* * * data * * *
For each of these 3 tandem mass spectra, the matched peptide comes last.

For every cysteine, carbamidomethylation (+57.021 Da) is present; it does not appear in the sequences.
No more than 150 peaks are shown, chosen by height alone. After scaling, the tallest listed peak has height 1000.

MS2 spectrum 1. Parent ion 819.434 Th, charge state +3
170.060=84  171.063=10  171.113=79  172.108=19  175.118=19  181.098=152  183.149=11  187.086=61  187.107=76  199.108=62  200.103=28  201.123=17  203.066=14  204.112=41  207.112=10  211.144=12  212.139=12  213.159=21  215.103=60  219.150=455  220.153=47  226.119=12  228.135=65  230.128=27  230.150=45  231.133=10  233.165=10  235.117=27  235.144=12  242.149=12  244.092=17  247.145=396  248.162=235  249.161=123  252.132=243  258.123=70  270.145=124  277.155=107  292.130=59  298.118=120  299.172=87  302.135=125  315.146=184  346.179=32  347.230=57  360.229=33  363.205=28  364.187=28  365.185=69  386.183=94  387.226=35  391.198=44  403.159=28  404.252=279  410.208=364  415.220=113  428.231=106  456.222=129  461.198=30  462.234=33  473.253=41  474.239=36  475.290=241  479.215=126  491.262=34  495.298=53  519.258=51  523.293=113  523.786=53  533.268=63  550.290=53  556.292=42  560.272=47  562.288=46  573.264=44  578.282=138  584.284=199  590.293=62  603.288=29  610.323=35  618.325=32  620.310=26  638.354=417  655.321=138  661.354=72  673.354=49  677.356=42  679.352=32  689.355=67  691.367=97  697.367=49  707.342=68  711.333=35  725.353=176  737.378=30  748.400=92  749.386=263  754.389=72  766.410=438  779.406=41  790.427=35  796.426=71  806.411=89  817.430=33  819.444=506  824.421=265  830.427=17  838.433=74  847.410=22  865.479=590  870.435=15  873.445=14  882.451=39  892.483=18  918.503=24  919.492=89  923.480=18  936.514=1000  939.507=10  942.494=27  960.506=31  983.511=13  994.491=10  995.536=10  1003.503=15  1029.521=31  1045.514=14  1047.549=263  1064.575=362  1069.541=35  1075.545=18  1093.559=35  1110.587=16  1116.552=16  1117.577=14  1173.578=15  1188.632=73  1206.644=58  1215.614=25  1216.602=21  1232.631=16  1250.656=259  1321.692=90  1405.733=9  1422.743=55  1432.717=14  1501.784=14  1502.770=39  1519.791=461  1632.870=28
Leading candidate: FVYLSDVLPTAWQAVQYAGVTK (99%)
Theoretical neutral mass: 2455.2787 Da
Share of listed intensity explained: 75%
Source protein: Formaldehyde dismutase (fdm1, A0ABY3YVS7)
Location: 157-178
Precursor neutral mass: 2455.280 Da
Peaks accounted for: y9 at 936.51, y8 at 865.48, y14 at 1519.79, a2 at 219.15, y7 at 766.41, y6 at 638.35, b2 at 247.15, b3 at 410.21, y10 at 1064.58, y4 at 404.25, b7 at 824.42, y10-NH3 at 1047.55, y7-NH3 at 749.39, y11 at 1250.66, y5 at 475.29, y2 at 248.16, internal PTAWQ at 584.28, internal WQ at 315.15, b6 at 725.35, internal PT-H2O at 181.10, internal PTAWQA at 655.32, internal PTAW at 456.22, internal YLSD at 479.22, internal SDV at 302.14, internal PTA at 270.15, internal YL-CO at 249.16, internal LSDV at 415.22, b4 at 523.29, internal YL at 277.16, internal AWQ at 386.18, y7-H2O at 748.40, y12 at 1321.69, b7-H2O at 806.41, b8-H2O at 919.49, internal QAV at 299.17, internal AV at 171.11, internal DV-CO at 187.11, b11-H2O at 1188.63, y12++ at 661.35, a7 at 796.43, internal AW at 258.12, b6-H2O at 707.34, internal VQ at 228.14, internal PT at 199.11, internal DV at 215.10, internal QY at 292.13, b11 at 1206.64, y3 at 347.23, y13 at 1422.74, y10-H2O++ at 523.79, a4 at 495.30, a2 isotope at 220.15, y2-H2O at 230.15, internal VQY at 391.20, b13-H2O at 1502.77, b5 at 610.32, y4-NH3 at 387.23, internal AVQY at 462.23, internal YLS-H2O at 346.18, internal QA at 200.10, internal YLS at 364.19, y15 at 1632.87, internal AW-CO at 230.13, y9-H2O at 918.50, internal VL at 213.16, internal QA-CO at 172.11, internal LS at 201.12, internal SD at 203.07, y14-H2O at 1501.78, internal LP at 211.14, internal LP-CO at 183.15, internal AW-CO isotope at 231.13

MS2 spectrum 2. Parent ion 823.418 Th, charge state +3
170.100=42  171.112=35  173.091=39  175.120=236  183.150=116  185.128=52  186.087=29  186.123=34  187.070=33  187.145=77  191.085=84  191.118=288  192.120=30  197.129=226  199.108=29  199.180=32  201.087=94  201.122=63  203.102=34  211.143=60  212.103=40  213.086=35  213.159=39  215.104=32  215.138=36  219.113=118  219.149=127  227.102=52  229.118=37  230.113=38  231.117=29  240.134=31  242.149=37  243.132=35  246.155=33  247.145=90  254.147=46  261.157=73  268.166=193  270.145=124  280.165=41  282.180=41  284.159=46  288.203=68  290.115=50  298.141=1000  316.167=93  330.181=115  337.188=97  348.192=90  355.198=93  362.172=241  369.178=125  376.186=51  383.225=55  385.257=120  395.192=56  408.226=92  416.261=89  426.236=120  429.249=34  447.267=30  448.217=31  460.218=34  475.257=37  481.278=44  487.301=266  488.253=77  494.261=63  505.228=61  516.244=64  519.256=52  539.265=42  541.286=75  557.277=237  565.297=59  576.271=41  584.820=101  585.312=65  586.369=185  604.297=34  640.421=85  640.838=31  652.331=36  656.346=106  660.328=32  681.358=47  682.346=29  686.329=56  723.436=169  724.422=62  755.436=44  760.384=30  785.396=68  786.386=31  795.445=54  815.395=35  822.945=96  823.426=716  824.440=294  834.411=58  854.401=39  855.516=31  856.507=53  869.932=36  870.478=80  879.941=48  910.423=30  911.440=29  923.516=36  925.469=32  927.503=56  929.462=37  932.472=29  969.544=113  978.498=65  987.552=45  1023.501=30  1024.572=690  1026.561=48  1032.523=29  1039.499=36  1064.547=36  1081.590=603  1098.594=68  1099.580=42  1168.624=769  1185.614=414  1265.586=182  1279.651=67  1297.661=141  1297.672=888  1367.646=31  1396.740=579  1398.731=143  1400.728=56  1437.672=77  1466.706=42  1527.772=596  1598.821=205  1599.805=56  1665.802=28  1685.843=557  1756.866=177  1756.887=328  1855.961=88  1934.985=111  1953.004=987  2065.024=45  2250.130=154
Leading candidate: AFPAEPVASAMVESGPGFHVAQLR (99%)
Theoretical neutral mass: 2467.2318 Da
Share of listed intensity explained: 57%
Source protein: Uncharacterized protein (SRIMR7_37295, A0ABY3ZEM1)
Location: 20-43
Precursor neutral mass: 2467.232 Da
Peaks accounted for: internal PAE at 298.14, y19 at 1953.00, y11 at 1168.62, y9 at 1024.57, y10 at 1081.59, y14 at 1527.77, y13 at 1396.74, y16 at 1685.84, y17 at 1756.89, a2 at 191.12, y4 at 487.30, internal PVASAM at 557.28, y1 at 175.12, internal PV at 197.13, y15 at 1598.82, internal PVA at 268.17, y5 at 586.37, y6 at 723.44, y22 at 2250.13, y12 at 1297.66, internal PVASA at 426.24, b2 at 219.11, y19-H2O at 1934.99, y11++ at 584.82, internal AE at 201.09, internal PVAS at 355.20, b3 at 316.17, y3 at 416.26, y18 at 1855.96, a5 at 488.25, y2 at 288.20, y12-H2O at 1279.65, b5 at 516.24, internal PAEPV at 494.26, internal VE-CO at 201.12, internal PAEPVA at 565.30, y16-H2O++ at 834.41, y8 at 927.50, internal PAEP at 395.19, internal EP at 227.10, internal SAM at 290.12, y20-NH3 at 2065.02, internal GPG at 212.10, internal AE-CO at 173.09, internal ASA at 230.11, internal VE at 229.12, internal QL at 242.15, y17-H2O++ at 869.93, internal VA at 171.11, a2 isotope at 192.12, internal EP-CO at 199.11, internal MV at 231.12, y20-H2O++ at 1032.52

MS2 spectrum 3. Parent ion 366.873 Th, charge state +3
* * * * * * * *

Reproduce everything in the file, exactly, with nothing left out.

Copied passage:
For each of these 3 tandem mass spectra, the matched peptide comes last.

For every cysteine, carbamidomethylation (+57.021 Da) is present; it does not appear in the sequences.
No more than 150 peaks are shown, chosen by height alone. After scaling, the tallest listed peak has height 1000.

MS2 spectrum 1. Parent ion 819.434 Th, charge state +3
170.060=84  171.063=10  171.113=79  172.108=19  175.118=19  181.098=152  183.149=11  187.086=61  187.107=76  199.108=62  200.103=28  201.123=17  203.066=14  204.112=41  207.112=10  211.144=12  212.139=12  213.159=21  215.103=60  219.150=455  220.153=47  226.119=12  228.135=65  230.128=27  230.150=45  231.133=10  233.165=10  235.117=27  235.144=12  242.149=12  244.092=17  247.145=396  248.162=235  249.161=123  252.132=243  258.123=70  270.145=124  277.155=107  292.130=59  298.118=120  299.172=87  302.135=125  315.146=184  346.179=32  347.230=57  360.229=33  363.205=28  364.187=28  365.185=69  386.183=94  387.226=35  391.198=44  403.159=28  404.252=279  410.208=364  415.220=113  428.231=106  456.222=129  461.198=30  462.234=33  473.253=41  474.239=36  475.290=241  479.215=126  491.262=34  495.298=53  519.258=51  523.293=113  523.786=53  533.268=63  550.290=53  556.292=42  560.272=47  562.288=46  573.264=44  578.282=138  584.284=199  590.293=62  603.288=29  610.323=35  618.325=32  620.310=26  638.354=417  655.321=138  661.354=72  673.354=49  677.356=42  679.352=32  689.355=67  691.367=97  697.367=49  707.342=68  711.333=35  725.353=176  737.378=30  748.400=92  749.386=263  754.389=72  766.410=438  779.406=41  790.427=35  796.426=71  806.411=89  817.430=33  819.444=506  824.421=265  830.427=17  838.433=74  847.410=22  865.479=590  870.435=15  873.445=14  882.451=39  892.483=18  918.503=24  919.492=89  923.480=18  936.514=1000  939.507=10  942.494=27  960.506=31  983.511=13  994.491=10  995.536=10  1003.503=15  1029.521=31  1045.514=14  1047.549=263  1064.575=362  1069.541=35  1075.545=18  1093.559=35  1110.587=16  1116.552=16  1117.577=14  1173.578=15  1188.632=73  1206.644=58  1215.614=25  1216.602=21  1232.631=16  1250.656=259  1321.692=90  1405.733=9  1422.743=55  1432.717=14  1501.784=14  1502.770=39  1519.791=461  1632.870=28
Leading candidate: FVYLSDVLPTAWQAVQYAGVTK (99%)
Theoretical neutral mass: 2455.2787 Da
Share of listed intensity explained: 75%
Source protein: Formaldehyde dismutase (fdm1, A0ABY3YVS7)
Location: 157-178
Precursor neutral mass: 2455.280 Da
Peaks accounted for: y9 at 936.51, y8 at 865.48, y14 at 1519.79, a2 at 219.15, y7 at 766.41, y6 at 638.35, b2 at 247.15, b3 at 410.21, y10 at 1064.58, y4 at 404.25, b7 at 824.42, y10-NH3 at 1047.55, y7-NH3 at 749.39, y11 at 1250.66, y5 at 475.29, y2 at 248.16, internal PTAWQ at 584.28, internal WQ at 315.15, b6 at 725.35, internal PT-H2O at 181.10, internal PTAWQA at 655.32, internal PTAW at 456.22, internal YLSD at 479.22, internal SDV at 302.14, internal PTA at 270.15, internal YL-CO at 249.16, internal LSDV at 415.22, b4 at 523.29, internal YL at 277.16, internal AWQ at 386.18, y7-H2O at 748.40, y12 at 1321.69, b7-H2O at 806.41, b8-H2O at 919.49, internal QAV at 299.17, internal AV at 171.11, internal DV-CO at 187.11, b11-H2O at 1188.63, y12++ at 661.35, a7 at 796.43, internal AW at 258.12, b6-H2O at 707.34, internal VQ at 228.14, internal PT at 199.11, internal DV at 215.10, internal QY at 292.13, b11 at 1206.64, y3 at 347.23, y13 at 1422.74, y10-H2O++ at 523.79, a4 at 495.30, a2 isotope at 220.15, y2-H2O at 230.15, internal VQY at 391.20, b13-H2O at 1502.77, b5 at 610.32, y4-NH3 at 387.23, internal AVQY at 462.23, internal YLS-H2O at 346.18, internal QA at 200.10, internal YLS at 364.19, y15 at 1632.87, internal AW-CO at 230.13, y9-H2O at 918.50, internal VL at 213.16, internal QA-CO at 172.11, internal LS at 201.12, internal SD at 203.07, y14-H2O at 1501.78, internal LP at 211.14, internal LP-CO at 183.15, internal AW-CO isotope at 231.13

MS2 spectrum 2. Parent ion 823.418 Th, charge state +3
170.100=42  171.112=35  173.091=39  175.120=236  183.150=116  185.128=52  186.087=29  186.123=34  187.070=33  187.145=77  191.085=84  191.118=288  192.120=30  197.129=226  199.108=29  199.180=32  201.087=94  201.122=63  203.102=34  211.143=60  212.103=40  213.086=35  213.159=39  215.104=32  215.138=36  219.113=118  219.149=127  227.102=52  229.118=37  230.113=38  231.117=29  240.134=31  242.149=37  243.132=35  246.155=33  247.145=90  254.147=46  261.157=73  268.166=193  270.145=124  280.165=41  282.180=41  284.159=46  288.203=68  290.115=50  298.141=1000  316.167=93  330.181=115  337.188=97  348.192=90  355.198=93  362.172=241  369.178=125  376.186=51  383.225=55  385.257=120  395.192=56  408.226=92  416.261=89  426.236=120  429.249=34  447.267=30  448.217=31  460.218=34  475.257=37  481.278=44  487.301=266  488.253=77  494.261=63  505.228=61  516.244=64  519.256=52  539.265=42  541.286=75  557.277=237  565.297=59  576.271=41  584.820=101  585.312=65  586.369=185  604.297=34  640.421=85  640.838=31  652.331=36  656.346=106  660.328=32  681.358=47  682.346=29  686.329=56  723.436=169  724.422=62  755.436=44  760.384=30  785.396=68  786.386=31  795.445=54  815.395=35  822.945=96  823.426=716  824.440=294  834.411=58  854.401=39  855.516=31  856.507=53  869.932=36  870.478=80  879.941=48  910.423=30  911.440=29  923.516=36  925.469=32  927.503=56  929.462=37  932.472=29  969.544=113  978.498=65  987.552=45  1023.501=30  1024.572=690  1026.561=48  1032.523=29  1039.499=36  1064.547=36  1081.590=603  1098.594=68  1099.580=42  1168.624=769  1185.614=414  1265.586=182  1279.651=67  1297.661=141  1297.672=888  1367.646=31  1396.740=579  1398.731=143  1400.728=56  1437.672=77  1466.706=42  1527.772=596  1598.821=205  1599.805=56  1665.802=28  1685.843=557  1756.866=177  1756.887=328  1855.961=88  1934.985=111  1953.004=987  2065.024=45  2250.130=154
Leading candidate: AFPAEPVASAMVESGPGFHVAQLR (99%)
Theoretical neutral mass: 2467.2318 Da
Share of listed intensity explained: 57%
Source protein: Uncharacterized protein (SRIMR7_37295, A0ABY3ZEM1)
Location: 20-43
Precursor neutral mass: 2467.232 Da
Peaks accounted for: internal PAE at 298.14, y19 at 1953.00, y11 at 1168.62, y9 at 1024.57, y10 at 1081.59, y14 at 1527.77, y13 at 1396.74, y16 at 1685.84, y17 at 1756.89, a2 at 191.12, y4 at 487.30, internal PVASAM at 557.28, y1 at 175.12, internal PV at 197.13, y15 at 1598.82, internal PVA at 268.17, y5 at 586.37, y6 at 723.44, y22 at 2250.13, y12 at 1297.66, internal PVASA at 426.24, b2 at 219.11, y19-H2O at 1934.99, y11++ at 584.82, internal AE at 201.09, internal PVAS at 355.20, b3 at 316.17, y3 at 416.26, y18 at 1855.96, a5 at 488.25, y2 at 288.20, y12-H2O at 1279.65, b5 at 516.24, internal PAEPV at 494.26, internal VE-CO at 201.12, internal PAEPVA at 565.30, y16-H2O++ at 834.41, y8 at 927.50, internal PAEP at 395.19, internal EP at 227.10, internal SAM at 290.12, y20-NH3 at 2065.02, internal GPG at 212.10, internal AE-CO at 173.09, internal ASA at 230.11, internal VE at 229.12, internal QL at 242.15, y17-H2O++ at 869.93, internal VA at 171.11, a2 isotope at 192.12, internal EP-CO at 199.11, internal MV at 231.12, y20-H2O++ at 1032.52

MS2 spectrum 3. Parent ion 366.873 Th, charge state +3